Battlefield 4 Review
A gregarious online experience that demolishes itself and the competition
Commander mode returns, although the implementation is different to BF2 or BF2142. The basic commands are here: UAV scan, supply drops and issuing squad orders. Additional abilities let you set high-value targets or promote squads. The big change is that Commanders do not exist on the battlefield. You cannot hunt a commander and destroy his assets because assets are linked to flags and the Commander merely views the game from above. The game does not change appreciably when a Commander is doing his thing in large matches. There were many situations where the losing team was the only side with a Commander. Occasionally your friendly commander will drop a vehicle for you, or reveal waves of orange triangles on your map, but the impact is minor. As a squad leader, you might get orders to capture the same flag you are already attacking. For most players this is rarely transparent and it doesn’t bring team cohesion. DICE have created a Commander that has little impact on the end result, and often relies on luck to succeed.
Commander does not seem to change the battle much, but it will keep you busy
Playing as commander is simplistic and you stay busy clicking. UAV scans are frequently placed over areas because they only last a few seconds. You can attempt to give squads orders, although few will actually follow them. So you watch the battle from above, look at the tiny picture-in-picture view of your squad leader trying to follow orders while his squad-mates camp on the hill, and wonder if this is it? The incentive to play as commander is practically non-existent because you feel powerless. At least with previous games, there was action on foot and influential assets that made the Commander crucial. In Battlefield 4, you are merely hoping that everything falls your way. There are some who will appreciate this role returning, but it lacks justification for its hollow execution.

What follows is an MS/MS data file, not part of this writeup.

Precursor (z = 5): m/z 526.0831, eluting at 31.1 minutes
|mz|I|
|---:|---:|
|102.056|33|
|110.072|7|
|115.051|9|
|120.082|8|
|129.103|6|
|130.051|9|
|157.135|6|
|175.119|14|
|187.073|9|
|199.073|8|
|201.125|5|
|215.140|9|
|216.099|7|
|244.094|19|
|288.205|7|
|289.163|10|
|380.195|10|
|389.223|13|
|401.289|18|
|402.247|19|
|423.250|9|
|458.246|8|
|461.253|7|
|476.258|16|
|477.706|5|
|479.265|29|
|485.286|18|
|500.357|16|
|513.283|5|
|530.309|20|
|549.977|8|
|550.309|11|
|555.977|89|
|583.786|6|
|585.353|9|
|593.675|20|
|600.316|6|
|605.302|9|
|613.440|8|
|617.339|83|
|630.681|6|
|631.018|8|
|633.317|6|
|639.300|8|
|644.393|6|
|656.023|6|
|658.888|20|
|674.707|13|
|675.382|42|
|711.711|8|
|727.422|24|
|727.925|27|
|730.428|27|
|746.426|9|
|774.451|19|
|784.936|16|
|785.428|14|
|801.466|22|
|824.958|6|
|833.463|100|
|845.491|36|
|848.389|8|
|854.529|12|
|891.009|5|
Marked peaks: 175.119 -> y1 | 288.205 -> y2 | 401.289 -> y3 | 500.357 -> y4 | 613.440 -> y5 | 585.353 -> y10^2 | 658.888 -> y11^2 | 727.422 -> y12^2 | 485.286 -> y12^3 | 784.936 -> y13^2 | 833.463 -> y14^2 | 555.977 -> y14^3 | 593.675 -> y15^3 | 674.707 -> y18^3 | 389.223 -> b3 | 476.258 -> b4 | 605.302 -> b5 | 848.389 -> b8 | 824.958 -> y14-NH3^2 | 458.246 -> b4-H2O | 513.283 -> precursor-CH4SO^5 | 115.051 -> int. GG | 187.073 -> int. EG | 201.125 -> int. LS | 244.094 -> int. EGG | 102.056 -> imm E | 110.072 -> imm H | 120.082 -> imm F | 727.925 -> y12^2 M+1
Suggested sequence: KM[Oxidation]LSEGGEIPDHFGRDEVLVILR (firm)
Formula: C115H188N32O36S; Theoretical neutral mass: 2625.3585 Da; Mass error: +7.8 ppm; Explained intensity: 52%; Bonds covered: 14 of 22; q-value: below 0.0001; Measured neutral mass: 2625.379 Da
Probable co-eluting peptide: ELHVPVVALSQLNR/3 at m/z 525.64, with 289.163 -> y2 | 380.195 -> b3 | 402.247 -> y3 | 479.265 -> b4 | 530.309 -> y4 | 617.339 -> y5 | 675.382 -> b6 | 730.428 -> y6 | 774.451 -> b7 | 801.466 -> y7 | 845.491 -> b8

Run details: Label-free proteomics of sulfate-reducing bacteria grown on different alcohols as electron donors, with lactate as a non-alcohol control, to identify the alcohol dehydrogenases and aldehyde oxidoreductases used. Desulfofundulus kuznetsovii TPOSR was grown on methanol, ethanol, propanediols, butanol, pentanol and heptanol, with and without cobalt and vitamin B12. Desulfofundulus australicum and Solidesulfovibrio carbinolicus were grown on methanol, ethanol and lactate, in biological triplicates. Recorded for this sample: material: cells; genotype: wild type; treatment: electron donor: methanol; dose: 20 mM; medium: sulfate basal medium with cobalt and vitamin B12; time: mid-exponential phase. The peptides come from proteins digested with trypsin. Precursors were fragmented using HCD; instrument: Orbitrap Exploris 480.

Levolution is not just a gimmick, although its implementation ranges from impressive to brutally underwhelming. Skyscrapers collapse, roads flood and a destroyer crashes into shore. Shanghai is perhaps the most impressive, with a building collapsing to form a newly structured flag. Do you defend the support columns or destroy them? Flood Zone has a levee that releases water into the streets as players scramble on ledges to avoid the boats weaving between facades. These big events could happen within the first few minutes of a game or not happen at all. They improve map replay value and ensure you are thinking on your feet as the world changes before you.
Naval vessels navigate the streets when the levee breaks in Flood Zone
Other Levolution ideas are far less impressive. Golmud Railway sounds enticing from a Levolution aspect - surely gamers expected that a large freight train that would derail and cause massive damage to a nearby flag? Instead, IEDs are lazily placed across the map and can explode at the flick of a switch leaving shallow craters. Another weak Levolution event, seen in the map Dawnbreaker, occurs when two switches trigger a gas pipeline that collapses the road. More water Levolution ideas and weather effects would be welcomed because the tech there is already quite impressive.
Battlefield 4 suffers from countless issues within the multiplayer realm. Servers frequently crash and cause all players to lose progress. The Obliteration bomb will often disappear and the round might forget to end. You might be promoted half a dozen times when you hit a new level and get sent back to the previous level in the next match. Rubber-banding also returns, bringing back nightmares from Tehran Highway in BF3. Occasional network quirks mean you can die before your killer begins firing. Invisible walls prevent bullets from hitting their target. Sound mutes itself at whim and might even reverse direction just to increase the challenge. Conquest flags might appear contested when nobody is around. Even grenade icons persist after explosions. DICE’s games have always been buggy at launch, but never to this extent. Major issues should be fixed, but they will always be playing catch-up. Instead of balancing post-release, DICE are fixing game-breaking problems. BF4 is weeks behind its ambitions and may never fully recover.
Battlefield 4 is like a building demolition with a short length of detonator fuse. It’s loud, precise and achieves its goals. But with a short fuse, in this case the countless technical problems, it becomes impossible to experience without suffering injury or death. In a few weeks from now, when DICE have sorted out the major issues, players can enjoy the destruction without losing progress or crashing. There are a lot of good features within Battlefield 4, although not every change is a huge success. It is disappointing to see a game release in such a poor technical state when the underlying components are impressive. There is nothing quite like a multiplayer gunfight on the deck of an aircraft carrier while choppers fly overhead and the weather escalates, before the server crashes. Battlefield 4 takes the franchise to new heights but, just like the skyscraper in Shanghai, it occasionally comes crashing to the ground.